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July 16, 2018 | by  | in UniQ |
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UniQ: The Queer Agenda

Throughout my life I’ve got to know so many fantastic women.. From my great-grandmother who was a nurse during World War II, to my sister who is currently a joinery apprentice in a male-dominated workplace, I have — and continue to be — inspired by the women in my life. I chose to write about the following two women’s work — Audre Lorde in the 20th century, and Edith “Edie” Windsor in the 20th and 21st centuries — as they both stood out to me for the lasting positive effects they had in the LGBTQIA+ community.
Audre Lorde (1934-1992): Lorde was an American writer and poet who identified strongly as a black feminist lesbian. Her works focussed on topics including civil rights, feminism (particularly black feminism), socioeconomic issues, lesbianism, and exploring black female identity. Lorde held the main tenets of feminism were interrelated (what we know today as intersectionality). Her messages of empowerment to black women and the breaking down of feminism into race and culture helped build the black feminist movement and black lesbian feminism. She authored 18 books, three being published posthumously.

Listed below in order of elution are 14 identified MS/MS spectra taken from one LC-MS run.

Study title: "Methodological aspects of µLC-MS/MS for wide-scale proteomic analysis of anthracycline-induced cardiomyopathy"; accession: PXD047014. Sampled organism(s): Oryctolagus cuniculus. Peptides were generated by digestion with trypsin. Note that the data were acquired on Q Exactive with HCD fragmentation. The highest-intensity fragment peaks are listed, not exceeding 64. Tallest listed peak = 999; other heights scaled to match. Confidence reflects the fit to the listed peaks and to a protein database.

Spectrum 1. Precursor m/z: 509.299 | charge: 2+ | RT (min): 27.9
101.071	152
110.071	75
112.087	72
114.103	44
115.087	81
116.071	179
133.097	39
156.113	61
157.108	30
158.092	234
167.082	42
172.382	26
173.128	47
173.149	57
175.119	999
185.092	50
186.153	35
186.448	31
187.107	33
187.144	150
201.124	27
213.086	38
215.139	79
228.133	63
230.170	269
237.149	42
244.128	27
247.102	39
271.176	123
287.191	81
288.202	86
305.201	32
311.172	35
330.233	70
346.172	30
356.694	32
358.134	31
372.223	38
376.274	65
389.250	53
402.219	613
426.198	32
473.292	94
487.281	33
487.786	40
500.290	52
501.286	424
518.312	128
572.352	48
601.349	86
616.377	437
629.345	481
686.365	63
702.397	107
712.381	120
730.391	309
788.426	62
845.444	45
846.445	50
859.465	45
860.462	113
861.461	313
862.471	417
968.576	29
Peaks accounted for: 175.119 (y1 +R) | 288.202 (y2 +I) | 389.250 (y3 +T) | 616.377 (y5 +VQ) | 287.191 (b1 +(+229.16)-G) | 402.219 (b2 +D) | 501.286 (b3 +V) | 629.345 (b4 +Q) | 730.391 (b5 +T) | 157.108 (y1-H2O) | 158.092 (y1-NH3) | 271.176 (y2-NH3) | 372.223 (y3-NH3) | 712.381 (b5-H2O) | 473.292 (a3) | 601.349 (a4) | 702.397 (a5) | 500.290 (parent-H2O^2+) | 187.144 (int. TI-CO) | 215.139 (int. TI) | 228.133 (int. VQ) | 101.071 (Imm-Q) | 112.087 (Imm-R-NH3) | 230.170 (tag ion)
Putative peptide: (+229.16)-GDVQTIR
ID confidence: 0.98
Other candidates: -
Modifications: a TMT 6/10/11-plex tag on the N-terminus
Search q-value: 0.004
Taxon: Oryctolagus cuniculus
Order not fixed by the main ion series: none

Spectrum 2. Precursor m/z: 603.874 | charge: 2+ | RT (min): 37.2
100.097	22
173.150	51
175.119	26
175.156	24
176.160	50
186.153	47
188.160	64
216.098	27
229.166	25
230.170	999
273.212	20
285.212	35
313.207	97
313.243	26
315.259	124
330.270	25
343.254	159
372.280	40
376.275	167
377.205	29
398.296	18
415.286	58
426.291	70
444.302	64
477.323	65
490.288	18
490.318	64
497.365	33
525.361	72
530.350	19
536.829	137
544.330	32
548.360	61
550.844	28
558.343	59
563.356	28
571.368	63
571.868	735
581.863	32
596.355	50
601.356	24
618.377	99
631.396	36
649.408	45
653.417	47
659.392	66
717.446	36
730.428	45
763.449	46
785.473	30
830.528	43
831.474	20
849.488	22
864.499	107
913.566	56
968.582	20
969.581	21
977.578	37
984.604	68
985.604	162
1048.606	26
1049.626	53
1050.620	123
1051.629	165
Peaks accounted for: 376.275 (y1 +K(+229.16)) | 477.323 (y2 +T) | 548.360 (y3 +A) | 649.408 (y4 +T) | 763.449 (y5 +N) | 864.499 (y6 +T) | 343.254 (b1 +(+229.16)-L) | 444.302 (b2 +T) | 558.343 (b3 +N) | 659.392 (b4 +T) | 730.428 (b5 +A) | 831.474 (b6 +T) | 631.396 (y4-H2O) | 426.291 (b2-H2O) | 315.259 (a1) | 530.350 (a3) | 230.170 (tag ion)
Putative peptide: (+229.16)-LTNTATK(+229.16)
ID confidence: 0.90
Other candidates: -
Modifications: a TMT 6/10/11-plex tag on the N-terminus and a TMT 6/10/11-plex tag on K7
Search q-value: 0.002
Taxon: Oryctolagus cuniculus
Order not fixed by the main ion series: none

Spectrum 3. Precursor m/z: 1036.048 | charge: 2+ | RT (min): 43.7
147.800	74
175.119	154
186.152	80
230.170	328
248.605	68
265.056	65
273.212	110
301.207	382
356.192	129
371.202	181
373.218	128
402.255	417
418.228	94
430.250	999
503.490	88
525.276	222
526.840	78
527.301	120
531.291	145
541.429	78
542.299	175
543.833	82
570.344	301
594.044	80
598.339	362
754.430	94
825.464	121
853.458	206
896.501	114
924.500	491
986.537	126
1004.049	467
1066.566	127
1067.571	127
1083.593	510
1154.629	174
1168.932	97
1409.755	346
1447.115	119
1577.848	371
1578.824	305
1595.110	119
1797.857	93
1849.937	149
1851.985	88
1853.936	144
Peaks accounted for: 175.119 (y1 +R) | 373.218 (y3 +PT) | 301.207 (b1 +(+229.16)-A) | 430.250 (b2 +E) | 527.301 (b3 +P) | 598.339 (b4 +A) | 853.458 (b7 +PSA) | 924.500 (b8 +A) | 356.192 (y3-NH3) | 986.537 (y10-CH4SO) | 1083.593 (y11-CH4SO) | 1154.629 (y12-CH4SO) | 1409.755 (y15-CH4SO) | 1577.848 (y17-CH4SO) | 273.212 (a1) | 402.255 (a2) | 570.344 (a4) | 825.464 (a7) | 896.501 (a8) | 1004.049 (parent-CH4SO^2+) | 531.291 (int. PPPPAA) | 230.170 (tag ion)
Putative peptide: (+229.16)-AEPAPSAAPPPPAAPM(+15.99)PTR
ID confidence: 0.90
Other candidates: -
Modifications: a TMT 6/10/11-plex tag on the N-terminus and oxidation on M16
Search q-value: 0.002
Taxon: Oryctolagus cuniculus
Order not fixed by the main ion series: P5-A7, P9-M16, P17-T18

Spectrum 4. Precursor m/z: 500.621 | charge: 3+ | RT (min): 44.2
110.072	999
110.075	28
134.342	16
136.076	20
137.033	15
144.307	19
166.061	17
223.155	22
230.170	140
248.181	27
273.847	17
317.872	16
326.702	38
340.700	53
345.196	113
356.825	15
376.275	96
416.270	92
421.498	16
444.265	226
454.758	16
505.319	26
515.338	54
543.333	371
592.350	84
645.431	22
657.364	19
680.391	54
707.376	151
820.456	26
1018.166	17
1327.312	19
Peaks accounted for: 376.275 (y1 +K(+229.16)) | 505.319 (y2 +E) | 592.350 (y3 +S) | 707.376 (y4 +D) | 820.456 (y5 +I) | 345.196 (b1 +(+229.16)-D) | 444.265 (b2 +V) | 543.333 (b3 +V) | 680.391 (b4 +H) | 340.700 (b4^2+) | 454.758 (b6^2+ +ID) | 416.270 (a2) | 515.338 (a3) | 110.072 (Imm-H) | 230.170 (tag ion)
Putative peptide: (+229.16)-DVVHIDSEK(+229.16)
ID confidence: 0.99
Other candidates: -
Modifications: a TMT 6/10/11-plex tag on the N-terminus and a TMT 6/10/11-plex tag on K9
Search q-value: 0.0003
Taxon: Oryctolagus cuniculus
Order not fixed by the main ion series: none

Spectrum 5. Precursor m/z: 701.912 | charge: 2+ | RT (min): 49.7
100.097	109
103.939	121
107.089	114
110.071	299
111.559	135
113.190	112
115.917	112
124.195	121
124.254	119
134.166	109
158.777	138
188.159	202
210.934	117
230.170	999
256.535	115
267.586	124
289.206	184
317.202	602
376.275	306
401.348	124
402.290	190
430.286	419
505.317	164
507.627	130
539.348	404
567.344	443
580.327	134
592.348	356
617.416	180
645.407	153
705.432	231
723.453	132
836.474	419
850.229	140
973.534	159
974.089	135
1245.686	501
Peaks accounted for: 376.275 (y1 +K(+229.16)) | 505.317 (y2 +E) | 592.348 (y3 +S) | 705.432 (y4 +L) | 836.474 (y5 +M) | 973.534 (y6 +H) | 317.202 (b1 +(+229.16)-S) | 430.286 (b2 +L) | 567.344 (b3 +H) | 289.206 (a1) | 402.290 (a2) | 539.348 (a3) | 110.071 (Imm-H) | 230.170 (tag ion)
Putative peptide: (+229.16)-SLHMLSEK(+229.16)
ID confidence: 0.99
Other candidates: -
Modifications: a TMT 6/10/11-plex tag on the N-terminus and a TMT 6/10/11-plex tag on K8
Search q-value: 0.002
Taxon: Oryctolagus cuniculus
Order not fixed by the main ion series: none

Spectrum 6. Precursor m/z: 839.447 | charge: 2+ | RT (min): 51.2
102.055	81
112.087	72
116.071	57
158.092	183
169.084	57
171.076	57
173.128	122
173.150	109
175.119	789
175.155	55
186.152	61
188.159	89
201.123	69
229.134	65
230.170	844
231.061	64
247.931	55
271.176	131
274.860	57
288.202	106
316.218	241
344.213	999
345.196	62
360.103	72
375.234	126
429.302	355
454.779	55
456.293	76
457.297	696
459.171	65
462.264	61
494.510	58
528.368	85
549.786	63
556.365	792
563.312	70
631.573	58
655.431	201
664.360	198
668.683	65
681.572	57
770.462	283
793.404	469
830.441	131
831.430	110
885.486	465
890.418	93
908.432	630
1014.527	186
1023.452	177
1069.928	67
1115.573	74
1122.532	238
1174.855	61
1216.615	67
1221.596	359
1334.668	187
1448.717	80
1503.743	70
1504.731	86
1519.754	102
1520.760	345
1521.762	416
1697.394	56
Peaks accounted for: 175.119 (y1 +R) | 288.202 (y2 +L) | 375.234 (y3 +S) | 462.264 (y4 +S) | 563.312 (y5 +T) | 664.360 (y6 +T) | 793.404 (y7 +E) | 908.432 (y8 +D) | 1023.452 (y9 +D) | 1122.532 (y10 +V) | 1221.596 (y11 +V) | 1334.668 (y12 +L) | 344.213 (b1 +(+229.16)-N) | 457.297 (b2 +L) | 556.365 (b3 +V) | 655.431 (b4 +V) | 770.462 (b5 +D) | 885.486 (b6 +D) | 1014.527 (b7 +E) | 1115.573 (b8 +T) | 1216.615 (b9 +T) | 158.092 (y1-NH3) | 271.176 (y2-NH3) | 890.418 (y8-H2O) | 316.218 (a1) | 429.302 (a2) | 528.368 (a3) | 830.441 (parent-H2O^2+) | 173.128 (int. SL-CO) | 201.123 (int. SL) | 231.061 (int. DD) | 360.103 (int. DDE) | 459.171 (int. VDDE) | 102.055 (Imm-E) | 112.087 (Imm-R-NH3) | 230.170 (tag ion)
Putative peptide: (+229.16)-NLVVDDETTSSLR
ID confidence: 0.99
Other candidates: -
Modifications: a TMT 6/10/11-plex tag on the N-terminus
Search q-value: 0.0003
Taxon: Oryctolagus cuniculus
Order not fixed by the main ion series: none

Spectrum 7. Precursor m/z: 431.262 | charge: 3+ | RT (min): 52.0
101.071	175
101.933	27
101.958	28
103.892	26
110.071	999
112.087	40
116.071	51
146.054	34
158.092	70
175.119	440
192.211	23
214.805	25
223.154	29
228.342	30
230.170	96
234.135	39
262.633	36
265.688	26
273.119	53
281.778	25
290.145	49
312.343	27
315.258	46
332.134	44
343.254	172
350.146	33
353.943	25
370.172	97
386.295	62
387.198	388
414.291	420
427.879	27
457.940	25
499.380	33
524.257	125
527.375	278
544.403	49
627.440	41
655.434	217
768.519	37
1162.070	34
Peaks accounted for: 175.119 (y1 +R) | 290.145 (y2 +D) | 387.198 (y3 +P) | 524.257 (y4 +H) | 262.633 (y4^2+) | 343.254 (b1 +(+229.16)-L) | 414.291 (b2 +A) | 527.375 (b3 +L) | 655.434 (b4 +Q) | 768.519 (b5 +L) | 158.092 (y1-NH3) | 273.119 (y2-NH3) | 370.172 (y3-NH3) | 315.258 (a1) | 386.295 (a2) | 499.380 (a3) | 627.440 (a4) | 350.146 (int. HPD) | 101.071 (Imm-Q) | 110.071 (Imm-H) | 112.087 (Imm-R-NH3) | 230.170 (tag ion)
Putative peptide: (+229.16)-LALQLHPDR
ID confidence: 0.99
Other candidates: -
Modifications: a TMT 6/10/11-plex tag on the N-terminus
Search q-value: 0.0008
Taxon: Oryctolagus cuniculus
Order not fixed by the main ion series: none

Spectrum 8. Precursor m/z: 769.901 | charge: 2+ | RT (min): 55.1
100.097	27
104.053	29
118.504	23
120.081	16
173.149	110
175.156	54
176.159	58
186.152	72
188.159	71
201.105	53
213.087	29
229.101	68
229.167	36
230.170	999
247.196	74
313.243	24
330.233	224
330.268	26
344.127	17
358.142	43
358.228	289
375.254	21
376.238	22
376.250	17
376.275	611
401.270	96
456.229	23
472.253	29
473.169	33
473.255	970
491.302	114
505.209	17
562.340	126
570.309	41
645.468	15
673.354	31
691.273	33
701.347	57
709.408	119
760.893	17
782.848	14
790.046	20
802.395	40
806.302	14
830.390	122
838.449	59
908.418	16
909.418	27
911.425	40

Edith “Edie” Windsor (1929-2017): When her wife,  Thea Spyer, died in 2009 (leaving her entire estate to Windsor), Windsor sought to claim the federal estate tax exemption for surviving spouses, only to learn that same-sex marriages were not covered under Section 3 of the Defense of Marriage Act (DOMA), and was compelled to pay US $363,053 in federal estate taxes by the Internal Revenue Service. In 2010 Windsor filed a federal lawsuit for a refund because DOMA singled out legally married same-sex couples “without justification”. In 2012 Judge Barbara S. Jones ruled Section 3 of DOMA was unconstitutional, and ordered a refund plus interest. Later in 2012 the U.S. Second Circuit Court of Appeals affirmed it being unconstitutional. In June 2013, after hearing oral arguments earlier in March, issued a 5-4 decision also affirming it was unconstitutional, thus overturning Section 3 of DOMA. Windsor was also an activist in the LGBTQIA+ community, joining many organisations over the years.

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He Tāonga

:   I wanted to write this piece, in order to connect to all tauira within the University, with the hope that we can all remind ourselves that we are a part of an environment which is valuable, no matter our culture, our beliefs or our skin colour. The ultimate purpose of this